Those sixties Blue Note recordings gave Chambers plenty of opportunities to play alongside one of jazz’s premier vibraphonists, Bobby Hutcherson, undoubtedly an enduring inspiration for Chambers on the same instrument.  So, it’s only natural that Chambers would nod to his mentor with a stirring interpretation of Hutcherson’s “Visions,” originally recorded with Hutcherson in 1968 (released on Spiral), and his faithful reading echoes Hutcherson’s dreamy melody and haunting rhythm. Chambers also nods to Blue Note icon Horace Silver with his take on “Ecaroh,” one of Silver’s more experimental compositions that has been a fixture of Chambers’ repertoire over the past decade. Episodic in nature, the pulse gracefully moves between slow balladry, mid-tempo Latin shuffle and sauntering blues, while the harmony shifts between minor and major chords. Merritt’s glimmering piano is especially impressive on this one.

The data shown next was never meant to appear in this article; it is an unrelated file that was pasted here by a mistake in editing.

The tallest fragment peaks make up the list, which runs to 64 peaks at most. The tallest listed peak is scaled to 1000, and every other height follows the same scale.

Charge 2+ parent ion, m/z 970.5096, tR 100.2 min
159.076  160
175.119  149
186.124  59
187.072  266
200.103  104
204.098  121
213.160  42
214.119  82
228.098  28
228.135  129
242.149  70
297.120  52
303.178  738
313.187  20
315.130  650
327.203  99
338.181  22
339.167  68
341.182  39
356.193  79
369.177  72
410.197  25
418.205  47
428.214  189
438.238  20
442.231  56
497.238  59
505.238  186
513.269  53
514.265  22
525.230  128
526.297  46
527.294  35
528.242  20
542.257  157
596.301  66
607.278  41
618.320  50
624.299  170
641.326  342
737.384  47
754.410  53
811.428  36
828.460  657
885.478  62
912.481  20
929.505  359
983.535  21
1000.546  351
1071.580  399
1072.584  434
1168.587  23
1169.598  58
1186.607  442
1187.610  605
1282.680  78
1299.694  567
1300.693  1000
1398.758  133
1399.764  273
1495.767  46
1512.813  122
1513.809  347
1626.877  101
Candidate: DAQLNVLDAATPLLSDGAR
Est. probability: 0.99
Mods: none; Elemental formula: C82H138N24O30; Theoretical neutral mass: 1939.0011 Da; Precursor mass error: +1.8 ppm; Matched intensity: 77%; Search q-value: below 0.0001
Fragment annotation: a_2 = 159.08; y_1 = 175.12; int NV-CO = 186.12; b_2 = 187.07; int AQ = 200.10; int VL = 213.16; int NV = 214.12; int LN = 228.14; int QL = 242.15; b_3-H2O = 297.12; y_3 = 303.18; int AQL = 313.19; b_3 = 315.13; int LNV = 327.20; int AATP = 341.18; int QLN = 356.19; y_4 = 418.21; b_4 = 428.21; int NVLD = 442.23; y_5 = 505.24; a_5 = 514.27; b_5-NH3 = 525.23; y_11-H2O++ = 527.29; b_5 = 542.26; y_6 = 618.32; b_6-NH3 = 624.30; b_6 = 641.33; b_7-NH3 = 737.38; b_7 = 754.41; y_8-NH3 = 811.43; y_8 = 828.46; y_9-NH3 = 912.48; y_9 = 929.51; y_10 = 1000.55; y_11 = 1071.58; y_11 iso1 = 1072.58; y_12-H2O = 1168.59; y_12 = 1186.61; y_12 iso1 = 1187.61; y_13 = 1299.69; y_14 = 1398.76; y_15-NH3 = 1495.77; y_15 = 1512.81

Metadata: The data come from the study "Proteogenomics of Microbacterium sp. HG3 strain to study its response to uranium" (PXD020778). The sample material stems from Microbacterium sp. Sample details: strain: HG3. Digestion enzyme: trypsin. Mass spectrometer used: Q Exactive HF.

There is an outlier of sorts too with Rapper MC Parrain appearing on “New York State of Mind Rain,” an intriguing mashup of Nas’ 1994 hip-hop staple, “N.Y. State of Mind” and Chambers’ 1978 piece, “Mind Rain,” from his Double Exposure (Muse). DJ Premiere sampled portions of “Mind Rain” to construct Nas’ classic, and MC Parrain’s rhymes provide the historic context between the two tunes while the rhythm fluctuates between straight-ahead jazz swing and hip-hop backbeat.

Chambers no longer teaches, opting now to refocus on his career as a jazz instrumentalist, composer, and bandleader, even reconvening the M’Boom percussion ensemble for a few live performances. Samba de Maracatu makes for a splendid re-entry to the label where it all began for Chambers. We opened with a cliché and will close with another one – “You can go home again.”

 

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One Response

  1. I spent three days with Joe Chambers last June at the recording session, back in the woods, in a double wide, retrofitted trailer with a state of the art recording system, in Rocky Point North Carolina. It was in the middle of the pandemic, but we were in good hands, because there was a doctor in the hospital. Pianist Brad Merritt is a physician in North Carolina, and he plays with surgical precision. It was truly a great experience!